Concrete flooring eventually will crack. Often, it's just a matter of luck and time. Stresses, such as tree roots, shifting ground, earthquakes, flooding, rising water tables, and even heavy appliances, can contribute to cracking.
Concrete can also crack from internal stresses that are unavoidable. Basement floors especially are prone to cracking since they are below-grade areas and thus are closer to tree roots and water tables. It doesn't help that some basement concrete floors are poured quickly and without much attention paid to quality.
Concrete floor patching is your solution to minor cracks that are more about aesthetics, moisture intrusion, and insect infestation than about major structural integrity. Cracks make your basement look bad and they do not help your property's resale value. Rising water can find its way through cracks. Carpenter ants, termites, and even vermin can find their way through cracks.
Concrete patching is an easy job and requires few materials. Not only that, the materials and tools are inexpensive. Patching takes less than an hour, but the curing process usually takes several days.
Equipment / Tools
- Wooden paint stirring stick
- Large sponge
- Wire brush
- Shop vacuum
- Trowel or large putty knife
- Safety glasses
- Concrete patch compound
- Concrete bonding adhesive
Remove Chunks of Concrete
Begin by running your chisel through the crack to remove any obviously loose chunks of concrete. Pull them from the crack with your fingers, if possible, or by knocking them free with a dull screwdriver.
Taper Down Crack
Wearing eye and hearing protection, use the chisel and hammer to taper down the sides of the crack. Be careful as you tap away at the edges of the crack. Frequently vacuum up debris so you can better see what you're doing.
The goal is to create a V-shaped section for the patch materials. Edges with 90 degrees are more prone to cracking.
Use a wire brush and a shop vacuum to clean out all the debris from the crack. The crack needs to be completely clean and free of chunks, pebbles, dirt, dust, weeds, and anything that might hinder the adhesion of your patching material.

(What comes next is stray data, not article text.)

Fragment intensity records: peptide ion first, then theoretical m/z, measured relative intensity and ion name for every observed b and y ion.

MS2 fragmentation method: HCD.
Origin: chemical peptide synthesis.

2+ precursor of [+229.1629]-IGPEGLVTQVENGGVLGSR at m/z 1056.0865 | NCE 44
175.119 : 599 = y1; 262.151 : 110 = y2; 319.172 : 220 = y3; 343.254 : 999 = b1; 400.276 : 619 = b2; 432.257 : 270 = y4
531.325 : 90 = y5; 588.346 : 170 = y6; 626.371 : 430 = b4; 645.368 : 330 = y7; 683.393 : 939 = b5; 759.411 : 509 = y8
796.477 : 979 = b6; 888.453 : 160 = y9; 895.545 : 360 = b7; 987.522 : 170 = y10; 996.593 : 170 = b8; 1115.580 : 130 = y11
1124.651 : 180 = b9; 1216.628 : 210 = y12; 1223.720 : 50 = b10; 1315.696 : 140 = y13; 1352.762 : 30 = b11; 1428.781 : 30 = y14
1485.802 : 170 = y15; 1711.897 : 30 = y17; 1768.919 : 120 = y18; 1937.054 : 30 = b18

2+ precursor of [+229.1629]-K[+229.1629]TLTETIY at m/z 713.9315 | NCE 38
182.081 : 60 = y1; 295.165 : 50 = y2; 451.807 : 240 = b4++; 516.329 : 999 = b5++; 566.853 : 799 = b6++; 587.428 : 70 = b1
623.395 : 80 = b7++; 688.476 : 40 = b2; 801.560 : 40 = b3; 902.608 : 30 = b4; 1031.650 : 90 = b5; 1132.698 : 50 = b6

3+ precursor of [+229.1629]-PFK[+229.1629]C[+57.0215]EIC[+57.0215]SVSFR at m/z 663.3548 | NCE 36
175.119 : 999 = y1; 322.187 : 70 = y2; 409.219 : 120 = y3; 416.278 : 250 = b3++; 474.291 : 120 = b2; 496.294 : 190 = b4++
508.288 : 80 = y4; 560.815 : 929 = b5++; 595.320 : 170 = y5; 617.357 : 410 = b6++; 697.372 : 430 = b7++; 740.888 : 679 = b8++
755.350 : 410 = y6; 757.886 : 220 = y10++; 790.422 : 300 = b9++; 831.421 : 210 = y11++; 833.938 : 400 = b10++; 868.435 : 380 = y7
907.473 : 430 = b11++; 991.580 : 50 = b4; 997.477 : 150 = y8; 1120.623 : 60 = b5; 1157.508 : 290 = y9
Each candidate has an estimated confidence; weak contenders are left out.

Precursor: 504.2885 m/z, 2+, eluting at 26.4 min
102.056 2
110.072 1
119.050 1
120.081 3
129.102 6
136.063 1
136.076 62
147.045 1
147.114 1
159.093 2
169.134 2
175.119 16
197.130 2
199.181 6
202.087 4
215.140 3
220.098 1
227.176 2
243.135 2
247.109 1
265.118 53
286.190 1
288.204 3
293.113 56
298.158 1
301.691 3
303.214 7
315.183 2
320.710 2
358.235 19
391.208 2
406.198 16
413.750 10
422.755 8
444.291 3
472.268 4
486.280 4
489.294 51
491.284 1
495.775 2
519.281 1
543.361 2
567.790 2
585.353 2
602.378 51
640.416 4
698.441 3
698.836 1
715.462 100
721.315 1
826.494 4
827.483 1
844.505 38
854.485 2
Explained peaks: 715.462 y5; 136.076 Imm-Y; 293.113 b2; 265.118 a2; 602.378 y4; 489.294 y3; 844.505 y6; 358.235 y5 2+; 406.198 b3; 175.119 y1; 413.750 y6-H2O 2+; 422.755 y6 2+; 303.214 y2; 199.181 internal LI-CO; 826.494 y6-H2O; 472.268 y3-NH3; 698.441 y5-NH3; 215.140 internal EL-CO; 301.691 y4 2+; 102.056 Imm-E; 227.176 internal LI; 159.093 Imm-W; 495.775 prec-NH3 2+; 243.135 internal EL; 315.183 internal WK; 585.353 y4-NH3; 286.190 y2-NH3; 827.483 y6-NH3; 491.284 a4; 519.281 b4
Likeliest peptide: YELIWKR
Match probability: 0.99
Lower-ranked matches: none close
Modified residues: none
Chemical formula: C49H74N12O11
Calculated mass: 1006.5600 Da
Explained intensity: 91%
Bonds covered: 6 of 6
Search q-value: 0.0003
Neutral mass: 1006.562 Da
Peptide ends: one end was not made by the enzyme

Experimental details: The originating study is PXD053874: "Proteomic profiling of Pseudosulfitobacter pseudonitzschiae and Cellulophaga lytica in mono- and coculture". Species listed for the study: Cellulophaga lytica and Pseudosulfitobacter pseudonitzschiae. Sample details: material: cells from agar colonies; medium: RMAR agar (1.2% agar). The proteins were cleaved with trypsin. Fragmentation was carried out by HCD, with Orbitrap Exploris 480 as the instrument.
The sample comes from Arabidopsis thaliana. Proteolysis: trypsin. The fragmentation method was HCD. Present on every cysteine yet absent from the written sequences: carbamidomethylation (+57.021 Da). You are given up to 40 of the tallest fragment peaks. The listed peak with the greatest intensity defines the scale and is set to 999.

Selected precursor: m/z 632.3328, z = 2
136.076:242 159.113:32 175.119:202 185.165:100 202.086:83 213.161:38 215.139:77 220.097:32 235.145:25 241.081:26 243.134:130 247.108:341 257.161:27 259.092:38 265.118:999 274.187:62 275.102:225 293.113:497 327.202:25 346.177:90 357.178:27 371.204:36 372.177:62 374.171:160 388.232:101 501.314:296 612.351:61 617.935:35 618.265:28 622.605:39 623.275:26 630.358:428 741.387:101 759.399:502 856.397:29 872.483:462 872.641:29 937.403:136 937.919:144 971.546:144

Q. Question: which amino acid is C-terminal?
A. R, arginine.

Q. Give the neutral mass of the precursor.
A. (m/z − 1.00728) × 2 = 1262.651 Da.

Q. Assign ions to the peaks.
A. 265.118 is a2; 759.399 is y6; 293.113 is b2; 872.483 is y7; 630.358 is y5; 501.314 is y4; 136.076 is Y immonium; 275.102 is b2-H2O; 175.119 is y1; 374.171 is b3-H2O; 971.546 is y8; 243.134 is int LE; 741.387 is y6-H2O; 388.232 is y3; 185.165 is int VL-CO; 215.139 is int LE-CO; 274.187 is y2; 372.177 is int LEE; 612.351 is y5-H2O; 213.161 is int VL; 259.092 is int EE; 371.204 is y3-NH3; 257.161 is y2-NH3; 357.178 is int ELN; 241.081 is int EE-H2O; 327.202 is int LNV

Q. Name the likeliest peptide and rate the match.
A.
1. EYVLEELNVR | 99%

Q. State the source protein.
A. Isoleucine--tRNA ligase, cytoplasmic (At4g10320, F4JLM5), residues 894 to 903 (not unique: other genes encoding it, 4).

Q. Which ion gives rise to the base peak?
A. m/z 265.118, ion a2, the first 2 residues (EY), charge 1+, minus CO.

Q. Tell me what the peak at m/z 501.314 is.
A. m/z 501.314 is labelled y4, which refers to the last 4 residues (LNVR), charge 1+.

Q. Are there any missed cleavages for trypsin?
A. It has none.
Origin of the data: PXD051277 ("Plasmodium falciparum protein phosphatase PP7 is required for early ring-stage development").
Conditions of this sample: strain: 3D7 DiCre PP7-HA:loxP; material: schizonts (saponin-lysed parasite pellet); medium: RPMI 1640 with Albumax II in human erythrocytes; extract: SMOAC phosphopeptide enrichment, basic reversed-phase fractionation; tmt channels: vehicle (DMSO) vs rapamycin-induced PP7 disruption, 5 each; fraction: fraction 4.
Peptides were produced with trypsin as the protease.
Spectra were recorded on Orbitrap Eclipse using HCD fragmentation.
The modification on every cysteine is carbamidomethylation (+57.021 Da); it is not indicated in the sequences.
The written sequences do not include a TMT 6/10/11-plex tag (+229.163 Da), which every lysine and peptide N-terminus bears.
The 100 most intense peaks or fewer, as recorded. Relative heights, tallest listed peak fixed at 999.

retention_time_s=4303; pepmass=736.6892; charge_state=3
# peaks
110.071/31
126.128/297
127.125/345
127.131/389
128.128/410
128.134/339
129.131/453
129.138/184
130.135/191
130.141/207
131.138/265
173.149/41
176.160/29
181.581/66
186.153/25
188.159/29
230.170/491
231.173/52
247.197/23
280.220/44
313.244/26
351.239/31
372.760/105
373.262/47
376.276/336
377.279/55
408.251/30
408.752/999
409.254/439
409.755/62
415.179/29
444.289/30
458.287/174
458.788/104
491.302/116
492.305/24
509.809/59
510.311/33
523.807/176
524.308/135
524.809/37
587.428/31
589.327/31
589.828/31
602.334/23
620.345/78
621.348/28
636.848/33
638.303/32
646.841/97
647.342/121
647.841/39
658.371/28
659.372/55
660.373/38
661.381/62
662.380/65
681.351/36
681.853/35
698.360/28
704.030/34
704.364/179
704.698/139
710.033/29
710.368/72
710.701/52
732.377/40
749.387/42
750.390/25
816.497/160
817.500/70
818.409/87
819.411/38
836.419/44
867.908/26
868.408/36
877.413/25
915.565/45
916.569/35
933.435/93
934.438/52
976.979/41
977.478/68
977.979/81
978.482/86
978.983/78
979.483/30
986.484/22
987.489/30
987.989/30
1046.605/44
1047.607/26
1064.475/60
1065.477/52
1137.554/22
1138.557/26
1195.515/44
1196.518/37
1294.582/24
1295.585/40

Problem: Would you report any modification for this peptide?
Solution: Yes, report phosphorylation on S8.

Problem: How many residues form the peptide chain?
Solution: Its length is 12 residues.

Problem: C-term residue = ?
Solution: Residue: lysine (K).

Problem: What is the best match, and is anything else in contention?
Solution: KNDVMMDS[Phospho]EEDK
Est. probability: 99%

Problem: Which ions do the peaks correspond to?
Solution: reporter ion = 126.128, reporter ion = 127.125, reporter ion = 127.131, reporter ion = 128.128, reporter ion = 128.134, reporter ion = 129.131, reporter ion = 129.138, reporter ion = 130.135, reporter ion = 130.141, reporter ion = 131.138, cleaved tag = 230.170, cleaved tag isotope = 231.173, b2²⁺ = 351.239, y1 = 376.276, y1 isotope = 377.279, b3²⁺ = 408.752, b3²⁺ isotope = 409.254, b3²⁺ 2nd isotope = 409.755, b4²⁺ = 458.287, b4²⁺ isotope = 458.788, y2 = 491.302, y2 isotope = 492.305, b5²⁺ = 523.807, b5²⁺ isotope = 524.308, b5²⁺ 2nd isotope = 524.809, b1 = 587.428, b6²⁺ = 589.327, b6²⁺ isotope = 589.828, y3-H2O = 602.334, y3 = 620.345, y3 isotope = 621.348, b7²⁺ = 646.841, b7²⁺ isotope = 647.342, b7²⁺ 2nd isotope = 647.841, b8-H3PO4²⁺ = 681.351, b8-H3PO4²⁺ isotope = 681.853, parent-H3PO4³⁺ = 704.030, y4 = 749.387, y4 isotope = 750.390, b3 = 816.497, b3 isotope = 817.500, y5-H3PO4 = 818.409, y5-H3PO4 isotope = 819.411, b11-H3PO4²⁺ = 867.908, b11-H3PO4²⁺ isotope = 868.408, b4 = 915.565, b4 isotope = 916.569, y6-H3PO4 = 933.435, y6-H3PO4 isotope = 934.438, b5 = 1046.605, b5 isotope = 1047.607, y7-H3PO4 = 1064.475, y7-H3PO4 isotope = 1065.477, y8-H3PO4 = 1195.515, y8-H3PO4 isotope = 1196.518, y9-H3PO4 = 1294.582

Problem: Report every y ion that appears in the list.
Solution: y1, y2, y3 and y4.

If the crack is very weedy, it's best to kill the weeds far in advance. Herbicides need several days or up to a week to loosen the weeds' roots.
Apply Bonding Adhesive
Brush on a bonding adhesive to the entire crack. Let the adhesive thoroughly dry. Concrete bonding adhesive eliminates the need to roughen up the surface for the new concrete to adhere.
Mix Concrete Patch Material
Mix up your concrete patch material. Do not use ready-mix concrete as this is not suitable for patching. Instead, buy a material designed specifically for patching concrete. Use cool, clean water and a clean bucket that you don't need to reuse for other purposes (such as for washing the car).
Apply First Layer
Push the concrete patch compound into the crack as far as possible with a paint stirring stick. Make sure that no voids remain in the patch material. Let this deep, below-grade patch material thoroughly harden. The idea with this first layer is to occupy large areas toward the bottom of the crack. Do not bring the patch material up to the level of the concrete floor yet.
Apply Second Layer
Trowel your next layer of concrete patch compound to bring the patch up so it is level with the slab surface. Smooth out the patch with the flat face of your trowel.
Let Patch Cure
Cover the area with plastic and weigh down the edges of the plastic so that it does not blow away. Let the patch cure for three days or for the period recommended on the product packaging.
Note that when you patch a cracked concrete slab, your work will look like a patch. It will not blend with the rest of the floor unless you paint and seal the concrete.